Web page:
Think on it
Whether you want to believe it or not, or embrace it or not, we are taught what to think. You might think that you think for yourself, but you don’t. Not only are we taught what to think, we are also taught what to like. Who to love. Who not to love. We are taught what we find pleasing to the eye and what we think is hideous. We are taught how we enjoy spending our time and how we do not. We are taught how to think about race, culture, society, economics, politics; what to hold as truths and what to discard. We are even taught what our palate will find pleasing or disgusting, without even giving it a chance to figure it out on its own.
This set of ‘values’ is taught to us by our society and our culture, through media, social media, our classroom teachers who cast their own thoughts our way as we grow through their classrooms, our parents and other influential adults in our life who talk at us, in hopes that they are molding little ‘mini-me’s’, and of course, our friends.
Imagine having the mission to change people’s minds from something that is so ingrained in their very fabric. Something they have been taught from birth to think is disgusting, wrong and dirty, and it is your mission to educate them so that they can learn, for themselves, that it is actually healthy for them and the future health and state of our planet, and is something that is actually very, very good.
This is the mission of Entomo Farms, and the growing population of entomophagists that is emerging at godspeed.[/col]
Students try roasted edible insects for the first time…and like them
Once people are educated on the extreme health benefits of eating insects, and the fact that they are a sustainable source of food, they are more willing to try them. Couple that with them seeing others tasting them and enjoying them, and you have a recipe for success.
In school in this millennium, education about nutrition goes far beyond Canada’s Food Guide. Kids are taught about the importance of eating local food and the impact our food choices have on the environment, and they are fully aware of food insecurity and the devastation that our growing global population is causing to our natural resources.
[/col] [col span=”1/2″]
Oh the difference one year makes
I had the pleasure of witnessing first hand the growth in mindset where it concerns eating insects. In 2015 Entomo Farms was invited to The Royal Agricultural Winter Fair to be a part of their Food Journey section, where children and families learn how their food travels from farm to fork. It was the first year that The Royal had edible insects in this section, and we felt very honoured. We were asked back this year and we jumped at the opportunity.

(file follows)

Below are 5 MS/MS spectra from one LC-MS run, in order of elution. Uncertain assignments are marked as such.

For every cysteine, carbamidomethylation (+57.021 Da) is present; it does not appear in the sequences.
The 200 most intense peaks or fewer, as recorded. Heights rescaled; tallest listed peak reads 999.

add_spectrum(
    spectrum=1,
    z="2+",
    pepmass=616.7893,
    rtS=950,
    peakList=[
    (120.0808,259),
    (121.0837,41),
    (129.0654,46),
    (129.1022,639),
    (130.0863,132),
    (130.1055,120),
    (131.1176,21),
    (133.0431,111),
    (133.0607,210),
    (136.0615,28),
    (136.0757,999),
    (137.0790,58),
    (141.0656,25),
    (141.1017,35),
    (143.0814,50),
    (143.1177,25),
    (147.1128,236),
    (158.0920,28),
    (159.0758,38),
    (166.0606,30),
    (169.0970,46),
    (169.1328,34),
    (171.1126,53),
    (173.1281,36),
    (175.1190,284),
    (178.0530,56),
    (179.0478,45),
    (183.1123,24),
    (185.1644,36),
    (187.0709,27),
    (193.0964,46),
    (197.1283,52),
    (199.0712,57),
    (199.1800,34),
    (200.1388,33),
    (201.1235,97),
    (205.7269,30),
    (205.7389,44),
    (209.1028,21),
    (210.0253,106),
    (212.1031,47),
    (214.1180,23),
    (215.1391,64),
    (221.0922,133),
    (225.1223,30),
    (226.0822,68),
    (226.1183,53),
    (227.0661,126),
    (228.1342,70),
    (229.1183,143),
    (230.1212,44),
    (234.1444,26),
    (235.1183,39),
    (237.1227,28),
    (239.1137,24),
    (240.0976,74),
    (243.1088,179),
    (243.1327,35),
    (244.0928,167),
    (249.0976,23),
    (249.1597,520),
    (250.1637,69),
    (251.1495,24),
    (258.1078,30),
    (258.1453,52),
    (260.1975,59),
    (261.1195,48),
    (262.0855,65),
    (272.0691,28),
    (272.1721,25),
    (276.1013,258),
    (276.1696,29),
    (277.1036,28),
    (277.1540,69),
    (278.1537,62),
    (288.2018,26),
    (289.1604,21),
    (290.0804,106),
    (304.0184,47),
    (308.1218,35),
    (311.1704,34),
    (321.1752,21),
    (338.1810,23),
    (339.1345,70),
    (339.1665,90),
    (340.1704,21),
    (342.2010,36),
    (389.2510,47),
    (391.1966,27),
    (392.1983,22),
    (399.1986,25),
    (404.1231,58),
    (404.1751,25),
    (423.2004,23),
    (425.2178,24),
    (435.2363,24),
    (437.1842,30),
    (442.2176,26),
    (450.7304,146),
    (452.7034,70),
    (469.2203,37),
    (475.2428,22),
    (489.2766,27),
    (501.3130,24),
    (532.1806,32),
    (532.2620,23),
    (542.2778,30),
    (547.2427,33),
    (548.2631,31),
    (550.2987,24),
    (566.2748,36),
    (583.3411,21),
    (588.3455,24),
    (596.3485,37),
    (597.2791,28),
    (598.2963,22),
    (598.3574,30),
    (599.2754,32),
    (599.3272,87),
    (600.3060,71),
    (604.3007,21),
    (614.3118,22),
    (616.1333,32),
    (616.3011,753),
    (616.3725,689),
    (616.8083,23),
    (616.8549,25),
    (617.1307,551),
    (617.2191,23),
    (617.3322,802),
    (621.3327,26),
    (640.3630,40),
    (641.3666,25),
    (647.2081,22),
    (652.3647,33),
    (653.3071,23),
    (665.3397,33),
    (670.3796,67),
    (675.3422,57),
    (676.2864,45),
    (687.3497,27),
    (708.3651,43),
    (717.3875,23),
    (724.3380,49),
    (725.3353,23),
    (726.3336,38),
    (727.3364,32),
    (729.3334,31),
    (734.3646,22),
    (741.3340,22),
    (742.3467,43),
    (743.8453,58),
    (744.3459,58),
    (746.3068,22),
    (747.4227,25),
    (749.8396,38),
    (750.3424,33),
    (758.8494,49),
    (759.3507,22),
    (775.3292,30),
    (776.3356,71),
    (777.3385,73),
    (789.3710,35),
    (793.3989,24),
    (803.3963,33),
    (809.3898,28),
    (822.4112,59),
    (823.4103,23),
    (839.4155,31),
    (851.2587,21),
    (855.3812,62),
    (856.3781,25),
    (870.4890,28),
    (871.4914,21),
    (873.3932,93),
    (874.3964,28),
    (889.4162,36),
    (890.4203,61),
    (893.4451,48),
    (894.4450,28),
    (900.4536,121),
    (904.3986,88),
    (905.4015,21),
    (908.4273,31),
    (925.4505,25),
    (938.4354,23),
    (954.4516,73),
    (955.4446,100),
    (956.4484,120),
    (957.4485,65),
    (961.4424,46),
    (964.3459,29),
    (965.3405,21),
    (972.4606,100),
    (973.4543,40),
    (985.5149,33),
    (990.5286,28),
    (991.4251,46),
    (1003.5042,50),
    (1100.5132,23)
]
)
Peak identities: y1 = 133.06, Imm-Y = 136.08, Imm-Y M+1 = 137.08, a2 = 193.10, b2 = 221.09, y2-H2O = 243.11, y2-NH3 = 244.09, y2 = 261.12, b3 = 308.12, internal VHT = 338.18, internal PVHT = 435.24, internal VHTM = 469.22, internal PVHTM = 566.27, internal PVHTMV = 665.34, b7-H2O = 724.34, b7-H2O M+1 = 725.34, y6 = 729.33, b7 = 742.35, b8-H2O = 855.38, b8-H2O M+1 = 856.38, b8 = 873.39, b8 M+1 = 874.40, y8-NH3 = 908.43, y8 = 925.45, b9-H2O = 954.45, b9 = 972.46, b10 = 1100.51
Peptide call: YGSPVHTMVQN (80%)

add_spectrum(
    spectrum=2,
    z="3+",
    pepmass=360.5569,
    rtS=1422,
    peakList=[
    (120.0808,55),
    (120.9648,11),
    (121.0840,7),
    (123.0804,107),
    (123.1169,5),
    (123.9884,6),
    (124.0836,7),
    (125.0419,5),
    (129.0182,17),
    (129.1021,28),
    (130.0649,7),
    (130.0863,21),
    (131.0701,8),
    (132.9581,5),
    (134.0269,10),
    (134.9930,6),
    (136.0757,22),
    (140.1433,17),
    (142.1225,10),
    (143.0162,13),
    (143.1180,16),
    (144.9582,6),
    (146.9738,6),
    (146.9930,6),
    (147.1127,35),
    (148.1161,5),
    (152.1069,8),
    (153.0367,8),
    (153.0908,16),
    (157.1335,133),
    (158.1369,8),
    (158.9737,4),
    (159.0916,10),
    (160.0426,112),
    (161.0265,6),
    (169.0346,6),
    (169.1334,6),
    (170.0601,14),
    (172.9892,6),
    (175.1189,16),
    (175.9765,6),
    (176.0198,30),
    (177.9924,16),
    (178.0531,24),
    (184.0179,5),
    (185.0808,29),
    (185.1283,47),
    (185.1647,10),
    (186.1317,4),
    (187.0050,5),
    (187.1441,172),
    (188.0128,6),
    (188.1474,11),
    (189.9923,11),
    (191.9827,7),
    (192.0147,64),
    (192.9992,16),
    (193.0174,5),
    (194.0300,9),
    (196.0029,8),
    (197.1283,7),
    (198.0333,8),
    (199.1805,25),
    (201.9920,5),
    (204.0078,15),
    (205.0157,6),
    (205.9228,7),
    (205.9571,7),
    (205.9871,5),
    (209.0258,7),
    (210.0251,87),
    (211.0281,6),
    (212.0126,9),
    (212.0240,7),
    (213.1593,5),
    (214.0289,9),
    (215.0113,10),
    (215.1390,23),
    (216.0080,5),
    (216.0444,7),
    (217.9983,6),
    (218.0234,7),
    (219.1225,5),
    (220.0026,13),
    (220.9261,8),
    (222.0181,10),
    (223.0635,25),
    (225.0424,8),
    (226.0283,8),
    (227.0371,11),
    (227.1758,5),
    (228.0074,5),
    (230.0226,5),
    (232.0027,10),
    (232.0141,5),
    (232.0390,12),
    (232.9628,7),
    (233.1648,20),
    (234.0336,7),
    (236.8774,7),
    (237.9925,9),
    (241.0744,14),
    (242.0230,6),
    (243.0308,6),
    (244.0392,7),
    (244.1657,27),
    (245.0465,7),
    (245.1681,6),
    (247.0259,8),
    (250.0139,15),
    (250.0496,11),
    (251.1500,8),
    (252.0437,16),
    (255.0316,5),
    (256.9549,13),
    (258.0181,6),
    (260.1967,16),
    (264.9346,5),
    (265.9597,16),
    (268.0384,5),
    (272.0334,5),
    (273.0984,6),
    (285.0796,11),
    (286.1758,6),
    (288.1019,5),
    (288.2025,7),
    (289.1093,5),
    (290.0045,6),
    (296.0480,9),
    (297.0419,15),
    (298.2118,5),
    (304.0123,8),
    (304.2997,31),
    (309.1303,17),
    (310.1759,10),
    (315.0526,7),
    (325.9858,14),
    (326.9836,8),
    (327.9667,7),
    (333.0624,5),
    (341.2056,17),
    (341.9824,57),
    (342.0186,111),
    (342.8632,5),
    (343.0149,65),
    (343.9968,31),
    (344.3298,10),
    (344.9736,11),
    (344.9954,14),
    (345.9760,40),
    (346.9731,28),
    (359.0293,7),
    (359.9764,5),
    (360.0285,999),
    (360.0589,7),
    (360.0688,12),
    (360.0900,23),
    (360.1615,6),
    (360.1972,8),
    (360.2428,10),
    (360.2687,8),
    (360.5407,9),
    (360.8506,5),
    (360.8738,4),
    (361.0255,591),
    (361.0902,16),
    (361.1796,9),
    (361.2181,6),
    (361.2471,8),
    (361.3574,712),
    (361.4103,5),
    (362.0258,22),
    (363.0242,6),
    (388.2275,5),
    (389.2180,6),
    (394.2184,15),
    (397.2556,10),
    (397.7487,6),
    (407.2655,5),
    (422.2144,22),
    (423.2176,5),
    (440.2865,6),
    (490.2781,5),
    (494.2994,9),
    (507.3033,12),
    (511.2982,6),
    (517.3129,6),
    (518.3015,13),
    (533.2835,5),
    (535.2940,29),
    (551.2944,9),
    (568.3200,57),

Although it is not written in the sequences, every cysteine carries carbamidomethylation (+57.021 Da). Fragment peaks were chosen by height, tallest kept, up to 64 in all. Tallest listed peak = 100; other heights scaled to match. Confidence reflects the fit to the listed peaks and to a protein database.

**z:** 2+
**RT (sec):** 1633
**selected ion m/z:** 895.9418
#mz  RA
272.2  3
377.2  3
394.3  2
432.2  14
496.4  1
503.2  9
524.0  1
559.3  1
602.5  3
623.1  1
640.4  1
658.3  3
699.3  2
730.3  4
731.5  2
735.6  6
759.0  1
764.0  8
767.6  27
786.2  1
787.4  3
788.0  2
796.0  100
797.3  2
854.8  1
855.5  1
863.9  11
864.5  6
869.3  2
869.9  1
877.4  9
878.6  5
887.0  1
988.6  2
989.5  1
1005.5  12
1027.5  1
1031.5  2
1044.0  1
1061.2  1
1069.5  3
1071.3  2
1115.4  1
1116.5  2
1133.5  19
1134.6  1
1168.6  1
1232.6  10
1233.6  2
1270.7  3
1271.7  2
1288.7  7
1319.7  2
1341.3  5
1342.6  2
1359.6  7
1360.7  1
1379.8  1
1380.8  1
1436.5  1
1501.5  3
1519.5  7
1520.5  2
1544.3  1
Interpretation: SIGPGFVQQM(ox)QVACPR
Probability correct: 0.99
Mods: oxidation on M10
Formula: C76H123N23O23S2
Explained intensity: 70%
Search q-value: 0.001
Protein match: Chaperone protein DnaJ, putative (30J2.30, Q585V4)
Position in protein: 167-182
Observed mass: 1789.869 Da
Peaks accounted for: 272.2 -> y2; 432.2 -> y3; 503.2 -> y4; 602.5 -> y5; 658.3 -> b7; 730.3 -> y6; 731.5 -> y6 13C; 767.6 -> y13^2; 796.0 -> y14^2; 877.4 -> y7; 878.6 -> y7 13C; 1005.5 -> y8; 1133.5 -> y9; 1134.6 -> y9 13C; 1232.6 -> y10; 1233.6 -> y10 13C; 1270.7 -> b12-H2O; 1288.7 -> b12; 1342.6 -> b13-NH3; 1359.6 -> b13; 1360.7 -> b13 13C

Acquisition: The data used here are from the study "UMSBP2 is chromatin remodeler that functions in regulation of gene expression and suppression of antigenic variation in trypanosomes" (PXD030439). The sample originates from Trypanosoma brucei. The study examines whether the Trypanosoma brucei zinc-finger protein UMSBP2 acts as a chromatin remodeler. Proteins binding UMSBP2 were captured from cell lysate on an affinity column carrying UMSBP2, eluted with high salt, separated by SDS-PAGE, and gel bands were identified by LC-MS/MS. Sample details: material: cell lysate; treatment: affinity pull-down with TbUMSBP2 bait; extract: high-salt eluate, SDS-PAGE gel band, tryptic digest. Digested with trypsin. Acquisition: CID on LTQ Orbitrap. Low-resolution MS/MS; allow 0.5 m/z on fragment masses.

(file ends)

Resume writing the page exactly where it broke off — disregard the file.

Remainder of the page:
In 2015, approximately 80% of people who came past our Entomo Farms table, both young and old, were amazed and astounded at what we were offering as samples. These 80% of people had never heard of eating insects, and for the most part, they were thoroughly disgusted by the thought of doing such a thing. I understand this. Before we began Entomo Farms I had never tasted insects, nor would I have ever imagined that not only would I be eating insects, but I would be trying to get others to eat them as well. Just like these 80% of people, I had been taught through my upbringing that eating bugs is disgusting, wrong and dirty. Similarly the way we were taught that eating raw fish would make us so sick we could even die in the early days of the coming of sushi into western society. I digress.
Of these 80% of people in 2015 who had wrinkled up their noses in disgust at our insect samples, approximately 50% of them ended up trying the insect samples once they learned about the health benefits, the sustainability features, and saw someone eating the insects and not dropping dead in front of them or vomiting profusely. Fast forward to one year later. Same venue. Same audience. Same time of year. Same location in the fair. The only thing that had changed, was we had a year full of entomophagy outreach, wonderful media including documentaries, huge uptake in social media, and movement into the mainstream. This year, only 20% of people walking by had never heard of people eating insects, and were disgusted at the thought. The other 80% were a combination of the following:
- They had been at The Royal last year, had sampled our insects, and were back for more, hands cupped and outstretched waiting for me to drop whole roasted crickets and mealworms into their hands.
- They had seen us in the media, or had heard about entomophagy in the media, and were intrigued to try this ‘new’ delicacy.
- They had been to The Royal last year, and had been too apprehensive to try then, and were ‘ready’ to try now.
Regardless of which category they fit into, the response was overwhelmingly favourable, and 99% of people who tasted the insects for the first time were pleasantly surprised at the crunchy, crispy texture and the nutty, earthy flavour.
Society might try to tell us how to dress, how to look, what to deem as important… but for now, we are going to let our taste buds tell us what we think is delicious.[/col]